On December 10, 2013, the Federal Deposit Insurance Corporation (the “FDIC”) proposed for public comment a notice (the “Notice”) describing its “Single Point of Entry” (“SPOE”) strategy for resolving systemically important financial institutions (“SIFIs”) in default or in danger of default under the orderly liquidation authority granted by Title II of the Dodd-Frank Wall Street Reform and Consumer Protection Act (the “Dodd-Frank Act”).  The Notice follows the FDIC’s endorsement of the SPOE model in its joint paper issued with the Bank of England last year.
Archive for the ‘Bankruptcy & Financial Distress’ Category
In our paper, A Theory of Debt Maturity: The Long and Short of Debt Overhang, forthcoming in the Journal of Finance, we study the effects of the debt maturity on current and future real investment decisions of an owner of equity (or a manager who is compensated by equity). Our analysis is based on debt overhang first analyzed by Myers (1977), who points out that outstanding debt may distort the firm’s investment incentives downward. A reduced incentive to undertake profitable investments when decision makers seek to maximize equity value is referred to as a problem of “debt overhang,” because part of the return from a current new investment goes to make existing debt more valuable.
Myers (1977) suggests a possible solution of short-term debt to the debt overhang problem. In part, this extends the idea that if all debt matures before the investment opportunity, then the firm without debt in place can make the investment decision as if an all-equity firm. Hence, following this logic, debt that matures soon—although after relevant investment decisions, as opposed to before—should have reduced overhang.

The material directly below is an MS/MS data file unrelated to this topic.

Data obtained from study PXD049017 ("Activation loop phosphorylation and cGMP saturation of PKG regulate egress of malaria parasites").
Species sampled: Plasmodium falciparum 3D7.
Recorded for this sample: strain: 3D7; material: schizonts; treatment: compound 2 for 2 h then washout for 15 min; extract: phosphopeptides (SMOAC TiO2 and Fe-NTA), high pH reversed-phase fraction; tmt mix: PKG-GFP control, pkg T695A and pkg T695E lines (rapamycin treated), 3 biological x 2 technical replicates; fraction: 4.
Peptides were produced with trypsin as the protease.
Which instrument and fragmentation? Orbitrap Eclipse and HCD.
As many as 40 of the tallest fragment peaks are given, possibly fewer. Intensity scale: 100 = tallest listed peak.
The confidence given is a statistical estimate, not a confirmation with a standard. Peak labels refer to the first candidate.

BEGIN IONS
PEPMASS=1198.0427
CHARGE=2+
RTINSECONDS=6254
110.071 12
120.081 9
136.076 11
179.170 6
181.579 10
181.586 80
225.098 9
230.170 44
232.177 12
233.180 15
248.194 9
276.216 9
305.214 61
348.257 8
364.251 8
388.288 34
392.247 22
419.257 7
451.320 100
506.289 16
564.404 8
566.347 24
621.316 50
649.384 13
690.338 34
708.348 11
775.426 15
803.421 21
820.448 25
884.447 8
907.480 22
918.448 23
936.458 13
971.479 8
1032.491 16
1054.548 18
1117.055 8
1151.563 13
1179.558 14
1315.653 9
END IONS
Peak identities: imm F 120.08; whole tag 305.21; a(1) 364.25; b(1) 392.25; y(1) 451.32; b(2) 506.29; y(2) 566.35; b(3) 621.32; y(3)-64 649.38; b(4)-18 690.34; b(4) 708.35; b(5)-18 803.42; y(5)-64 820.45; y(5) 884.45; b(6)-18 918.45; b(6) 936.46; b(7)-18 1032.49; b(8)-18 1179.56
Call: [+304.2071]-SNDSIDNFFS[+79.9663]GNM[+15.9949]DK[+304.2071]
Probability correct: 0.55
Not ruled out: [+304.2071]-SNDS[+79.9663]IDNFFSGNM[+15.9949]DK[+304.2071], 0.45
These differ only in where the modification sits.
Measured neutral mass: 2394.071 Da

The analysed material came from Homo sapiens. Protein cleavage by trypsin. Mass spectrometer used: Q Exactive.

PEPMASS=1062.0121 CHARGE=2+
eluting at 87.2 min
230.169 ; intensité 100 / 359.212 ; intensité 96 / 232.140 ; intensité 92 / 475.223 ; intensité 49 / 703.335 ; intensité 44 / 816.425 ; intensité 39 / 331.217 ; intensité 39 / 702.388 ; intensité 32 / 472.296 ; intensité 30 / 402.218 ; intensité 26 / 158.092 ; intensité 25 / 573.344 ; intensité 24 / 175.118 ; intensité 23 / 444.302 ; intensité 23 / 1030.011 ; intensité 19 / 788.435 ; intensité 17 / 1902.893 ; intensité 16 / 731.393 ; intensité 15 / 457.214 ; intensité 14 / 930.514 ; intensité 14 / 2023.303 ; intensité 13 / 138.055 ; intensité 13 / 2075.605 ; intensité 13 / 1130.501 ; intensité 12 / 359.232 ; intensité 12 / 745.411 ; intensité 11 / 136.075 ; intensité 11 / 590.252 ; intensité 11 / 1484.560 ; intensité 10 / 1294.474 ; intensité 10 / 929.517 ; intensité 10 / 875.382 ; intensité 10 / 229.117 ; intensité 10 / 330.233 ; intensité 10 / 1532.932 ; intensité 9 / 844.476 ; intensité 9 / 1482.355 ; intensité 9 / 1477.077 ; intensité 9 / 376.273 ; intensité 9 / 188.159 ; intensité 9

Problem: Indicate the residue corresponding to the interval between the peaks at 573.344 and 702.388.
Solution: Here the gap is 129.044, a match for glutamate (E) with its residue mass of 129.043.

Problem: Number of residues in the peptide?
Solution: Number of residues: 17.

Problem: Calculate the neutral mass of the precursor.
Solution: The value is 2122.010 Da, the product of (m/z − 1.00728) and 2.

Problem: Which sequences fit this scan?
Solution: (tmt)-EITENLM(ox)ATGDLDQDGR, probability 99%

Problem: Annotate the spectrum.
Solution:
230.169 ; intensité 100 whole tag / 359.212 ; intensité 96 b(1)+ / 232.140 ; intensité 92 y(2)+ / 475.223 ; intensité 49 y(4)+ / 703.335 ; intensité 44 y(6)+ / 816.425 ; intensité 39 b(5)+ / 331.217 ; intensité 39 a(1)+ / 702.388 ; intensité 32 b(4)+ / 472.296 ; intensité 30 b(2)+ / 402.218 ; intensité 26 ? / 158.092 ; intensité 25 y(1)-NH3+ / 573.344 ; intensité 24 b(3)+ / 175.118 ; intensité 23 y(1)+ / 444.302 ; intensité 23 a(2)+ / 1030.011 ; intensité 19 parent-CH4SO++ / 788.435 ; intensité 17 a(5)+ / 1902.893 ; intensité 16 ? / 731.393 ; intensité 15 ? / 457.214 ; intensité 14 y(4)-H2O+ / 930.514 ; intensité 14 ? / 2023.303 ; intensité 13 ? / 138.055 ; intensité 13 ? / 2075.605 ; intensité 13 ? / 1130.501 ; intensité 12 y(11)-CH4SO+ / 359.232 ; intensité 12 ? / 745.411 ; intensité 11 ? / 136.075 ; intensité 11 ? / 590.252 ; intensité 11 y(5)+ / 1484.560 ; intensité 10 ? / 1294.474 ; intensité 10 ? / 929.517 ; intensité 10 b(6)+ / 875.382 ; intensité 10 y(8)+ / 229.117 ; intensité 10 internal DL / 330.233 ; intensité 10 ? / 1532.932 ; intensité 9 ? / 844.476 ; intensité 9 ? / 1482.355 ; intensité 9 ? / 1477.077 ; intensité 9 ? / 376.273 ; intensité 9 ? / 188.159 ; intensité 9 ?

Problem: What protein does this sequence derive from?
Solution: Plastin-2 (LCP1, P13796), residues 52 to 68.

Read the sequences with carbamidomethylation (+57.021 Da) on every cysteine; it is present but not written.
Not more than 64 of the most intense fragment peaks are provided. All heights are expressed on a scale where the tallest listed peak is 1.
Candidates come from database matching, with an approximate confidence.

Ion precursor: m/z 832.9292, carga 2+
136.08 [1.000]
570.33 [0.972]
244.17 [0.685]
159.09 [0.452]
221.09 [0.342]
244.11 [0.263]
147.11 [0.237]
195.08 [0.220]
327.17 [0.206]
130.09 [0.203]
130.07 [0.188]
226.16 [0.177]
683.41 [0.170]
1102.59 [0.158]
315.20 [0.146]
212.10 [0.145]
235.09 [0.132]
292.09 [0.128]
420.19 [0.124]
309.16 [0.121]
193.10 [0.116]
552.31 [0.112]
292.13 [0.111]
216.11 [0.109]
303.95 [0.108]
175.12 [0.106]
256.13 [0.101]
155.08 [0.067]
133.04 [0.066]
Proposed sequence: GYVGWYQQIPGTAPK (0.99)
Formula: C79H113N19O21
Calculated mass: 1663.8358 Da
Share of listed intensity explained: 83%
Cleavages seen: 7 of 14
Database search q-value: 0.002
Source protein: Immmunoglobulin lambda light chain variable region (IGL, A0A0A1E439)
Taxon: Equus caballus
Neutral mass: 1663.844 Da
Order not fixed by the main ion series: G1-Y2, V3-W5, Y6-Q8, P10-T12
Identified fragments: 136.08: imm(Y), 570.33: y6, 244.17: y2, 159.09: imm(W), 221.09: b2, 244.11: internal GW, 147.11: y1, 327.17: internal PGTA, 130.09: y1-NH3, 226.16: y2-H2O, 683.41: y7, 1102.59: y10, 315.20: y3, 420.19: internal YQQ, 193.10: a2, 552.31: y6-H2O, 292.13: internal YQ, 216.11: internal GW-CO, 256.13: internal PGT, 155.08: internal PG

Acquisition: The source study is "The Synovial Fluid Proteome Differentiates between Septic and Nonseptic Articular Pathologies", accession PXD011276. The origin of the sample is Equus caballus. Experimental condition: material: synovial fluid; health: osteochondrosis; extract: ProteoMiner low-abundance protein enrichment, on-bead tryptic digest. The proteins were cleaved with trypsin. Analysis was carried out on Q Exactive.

The present article, Bank Recovery and Resolution Directive: Recovery Proceedings for Cross-Border Banking Groups, examines recovery proceedings for cross-border banking groups under European Union law. Recovery (or “early intervention”) includes measures intended to stabilize a bank (or banking group) and enable its recovery from financial stress. Recovery is targeted at a stage before resolution, when the bank (or group) in question has not breached the triggers for resolution, and therefore its economic recovery is still possible. The focus of this paper is primarily on three group recovery mechanisms under EU law: group recovery plans, intra-group financial assistance and coordination of early intervention measures regarding groups.
Bankruptcy law in the United States, which serves as an important precedent for the treatment of derivatives under insolvency law worldwide, gives creditors in derivatives transactions special rights and immunities in the bankruptcy process, including virtually unlimited enforcement rights against the debtor (hereinafter, the “safe harbor”). The concern is that these special rights and immunities grew incrementally, primarily due to industry lobbying and without a systematic and rigorous vetting of their consequences.
This type of legislative accretion process is a form of path dependence—a process in which the outcome is shaped by its historical path. To understand path dependence, consider Professor Mark Roe’s example of an 18th century fur trader who cuts a winding path through the woods to avoid dangers. Later travelers follow this path, and in time it becomes a paved road and houses and industry are erected alongside. Although the dangers that affected the fur trader are long gone, few question the road’s inefficiently winding route.